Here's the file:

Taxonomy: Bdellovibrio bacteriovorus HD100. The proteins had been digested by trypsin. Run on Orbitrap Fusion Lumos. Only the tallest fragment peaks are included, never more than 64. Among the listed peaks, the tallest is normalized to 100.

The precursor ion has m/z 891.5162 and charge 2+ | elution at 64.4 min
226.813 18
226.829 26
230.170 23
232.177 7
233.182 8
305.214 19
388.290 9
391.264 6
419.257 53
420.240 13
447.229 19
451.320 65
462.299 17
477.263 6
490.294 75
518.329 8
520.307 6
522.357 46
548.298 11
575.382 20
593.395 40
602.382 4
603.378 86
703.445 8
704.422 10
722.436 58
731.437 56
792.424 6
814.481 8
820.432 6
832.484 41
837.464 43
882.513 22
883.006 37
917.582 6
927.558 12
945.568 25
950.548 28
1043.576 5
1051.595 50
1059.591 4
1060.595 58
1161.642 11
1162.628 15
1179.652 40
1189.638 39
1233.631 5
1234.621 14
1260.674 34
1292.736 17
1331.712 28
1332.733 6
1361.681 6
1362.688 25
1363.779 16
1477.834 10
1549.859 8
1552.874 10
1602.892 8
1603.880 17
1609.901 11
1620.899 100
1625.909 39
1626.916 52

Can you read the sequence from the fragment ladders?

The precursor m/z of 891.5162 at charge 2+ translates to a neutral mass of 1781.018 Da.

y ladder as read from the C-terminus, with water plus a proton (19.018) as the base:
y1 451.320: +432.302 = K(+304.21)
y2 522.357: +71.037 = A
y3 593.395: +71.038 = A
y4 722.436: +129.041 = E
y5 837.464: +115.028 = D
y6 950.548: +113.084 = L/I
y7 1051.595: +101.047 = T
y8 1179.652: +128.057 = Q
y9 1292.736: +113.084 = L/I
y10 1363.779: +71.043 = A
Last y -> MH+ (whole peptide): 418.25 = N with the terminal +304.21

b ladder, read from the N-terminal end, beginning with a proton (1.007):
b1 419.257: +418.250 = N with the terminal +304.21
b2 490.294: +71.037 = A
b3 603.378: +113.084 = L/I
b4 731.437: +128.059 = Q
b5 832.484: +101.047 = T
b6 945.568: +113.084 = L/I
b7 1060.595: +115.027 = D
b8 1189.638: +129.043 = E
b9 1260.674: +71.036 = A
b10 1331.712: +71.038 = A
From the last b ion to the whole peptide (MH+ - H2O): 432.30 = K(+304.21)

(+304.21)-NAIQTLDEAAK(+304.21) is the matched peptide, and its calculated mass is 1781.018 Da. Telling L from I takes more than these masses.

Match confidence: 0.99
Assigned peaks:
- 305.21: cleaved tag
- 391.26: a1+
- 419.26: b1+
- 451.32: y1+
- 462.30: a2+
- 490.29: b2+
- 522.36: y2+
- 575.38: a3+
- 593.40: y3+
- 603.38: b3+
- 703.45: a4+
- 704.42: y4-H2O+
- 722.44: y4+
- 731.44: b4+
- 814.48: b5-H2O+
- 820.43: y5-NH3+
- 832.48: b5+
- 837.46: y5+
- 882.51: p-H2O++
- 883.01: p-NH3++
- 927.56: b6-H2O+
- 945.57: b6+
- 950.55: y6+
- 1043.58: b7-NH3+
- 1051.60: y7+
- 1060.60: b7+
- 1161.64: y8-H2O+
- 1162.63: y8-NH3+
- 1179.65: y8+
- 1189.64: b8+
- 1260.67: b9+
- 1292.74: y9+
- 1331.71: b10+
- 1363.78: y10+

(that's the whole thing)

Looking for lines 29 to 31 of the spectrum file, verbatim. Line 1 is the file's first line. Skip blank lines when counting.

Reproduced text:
731.437 56
792.424 6
814.481 8